Prime Minister Yoshiro Mori was forced to fight back Wednesday as opposition leaders urged him to resign during a terse Diet debate that centered on the latest in a growing string of gaffes.
Yukio Hatoyama, head of the largest opposition Democratic Party of Japan called on both Mori and Hidenao Nakagawa, the chief Cabinet secretary, to step down in connection with comments Mori made Friday.
During a meeting in Seoul with British Prime Minister Tony Blair, Mori related that in 1997 he told North Korean officials they could solve a diplomatic row over 10 Japanese whom Tokyo says were abducted by pretending to find them in Bangkok and Beijing.
Hatoyama said this latest verbal blunder “was different in nature” and disqualifies him as prime minister.
Mori has stirred up controversy in his brief tenure as prime minister by referring to Japan as a country of god with the emperor at its center. He has also used an outdated word that conjured images of Japan’s wartime nationalism and has complained of being thought of as “a bastard” prime minister.
“The minute the prime minister spoke about it,” Hatoyama said of the diplomatic proposal that was actually made by Masaaki Nakayama, another LDP lawmaker, “it was no longer an option for a solution.”
Mori retorted by saying the proposal “is not a diplomatic secret” because it was reported by the press after the mission returned. Japan’s claim “is on the negotiation table,” he added, concluding that Hatoyama’s conclusion should be of greater disappointment to the families of those missing. Hatoyama, however, was quoting Shigeru Yokota, the father of one of those missing.
The debate came a day after Mori retracted comments made earlier by Nakagawa, the government’s top spokesman, that the proposal was the personal opinion of Nakayama.
Nakayama may have forced the retraction himself by publicly calling Mori and Nakagawa “liars.”
Regarding Hatoyama’s questions on the qualities a prime minister needs and whether Mori has them, the prime minister said, “I think it is a person who makes a fuss over a matter such as this . . . that lacks the qualities of a party leader.”
Tetsuzo Fuwa, chairman of the Japanese Communist Party, and Takako Doi, leader of the Social Democratic Party, also criticized the remark, questioned the veracity of the government’s abduction claim, arguing that the approach to negotiations must be different if the claim is based only on a “suspicion” and not an established fact.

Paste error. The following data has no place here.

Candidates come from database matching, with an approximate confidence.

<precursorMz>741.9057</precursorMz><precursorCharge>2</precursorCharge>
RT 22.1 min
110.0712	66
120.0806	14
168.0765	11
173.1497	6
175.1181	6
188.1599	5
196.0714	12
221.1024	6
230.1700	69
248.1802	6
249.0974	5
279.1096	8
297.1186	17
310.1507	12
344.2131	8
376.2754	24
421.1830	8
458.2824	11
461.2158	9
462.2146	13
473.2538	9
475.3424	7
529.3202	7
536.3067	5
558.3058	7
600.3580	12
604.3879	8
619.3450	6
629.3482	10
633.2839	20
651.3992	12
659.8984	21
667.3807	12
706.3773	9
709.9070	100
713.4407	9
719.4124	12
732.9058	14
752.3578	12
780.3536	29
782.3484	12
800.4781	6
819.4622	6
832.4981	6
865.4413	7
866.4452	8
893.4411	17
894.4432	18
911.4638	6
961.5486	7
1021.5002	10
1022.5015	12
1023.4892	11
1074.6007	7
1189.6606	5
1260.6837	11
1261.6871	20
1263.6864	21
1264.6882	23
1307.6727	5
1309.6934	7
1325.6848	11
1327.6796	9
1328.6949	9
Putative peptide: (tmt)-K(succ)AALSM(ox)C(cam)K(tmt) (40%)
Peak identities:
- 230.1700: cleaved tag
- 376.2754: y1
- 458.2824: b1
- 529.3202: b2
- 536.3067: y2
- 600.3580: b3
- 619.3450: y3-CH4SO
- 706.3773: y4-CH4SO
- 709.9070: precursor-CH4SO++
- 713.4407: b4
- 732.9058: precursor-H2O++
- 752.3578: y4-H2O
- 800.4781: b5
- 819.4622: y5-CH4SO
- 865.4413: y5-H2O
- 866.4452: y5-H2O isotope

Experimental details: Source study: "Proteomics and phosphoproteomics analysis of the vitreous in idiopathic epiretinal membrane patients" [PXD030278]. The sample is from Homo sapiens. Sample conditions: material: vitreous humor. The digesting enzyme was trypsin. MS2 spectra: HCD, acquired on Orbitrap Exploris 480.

Mori said the claim is based on careful police investigation, adding that Fuwa’s logic “could be taken to indicate the government should not negotiate the abduction issue (with Pyongyang).”
Takako Doi, leader of the Social Democratic Party, demanded Mori retract his statement that the controversial proposal belonged to the coalition’s mission, claiming that the SDP and New Party Sakigake — which were then coalition members — had not been consulted in advance.
Mori refused, noting that other members of the mission did not object to the proposal when it was made.
Vote-change bill passed
A Lower House committee on Wednesday passed a controversial bill to change the Upper House electoral system, with the revisions proposed by the ruling camp likely to become law today.
The bill was voted upon, amid fierce objection from the opposition camp, at the House of Representatives’ special committee on political ethics and electoral reform.
The ruling triumvirate — the Liberal Democratic Party, New Komeito and the New Conservative Party — voted for the bill, which would allow citizens to vote for either a party or one of its candidates in the proportional representation segment of Upper House elections, with all candidates on each party’s list benefiting from each other’s votes.
Under the present system, citizens are allowed to vote only for a party; the ranking of candidates on a party roster is predetermined by the party prior to an election.
The coalition’s proposal to replace the current “fixed roster” with the “open roster” system so that proportional representation balloting can be widened to include individuals is expected to be approved at a Lower House plenary session as early as today.
Opposition forces have insisted the bill be scrapped.
The opposition camp, led by the Democratic Party of Japan, boycotted Diet deliberations for nearly three weeks over the issue.
Criticism against the current fixed roster system mounted after former Financial Reconstruction Commission chief Kimitaka Kuze, an Upper House member belonging to the LDP, was forced to resign in July for having received millions of yen in benefits from private firms.
Kuze admitted upon his resignation that he needed the money to have his name placed higher on the LDP’s proportional representation roster.
The opposition maintains that the ruling coalition is cashing in on the Kuze scandal to create a favorable electoral system for itself before the summer’s Upper House elections.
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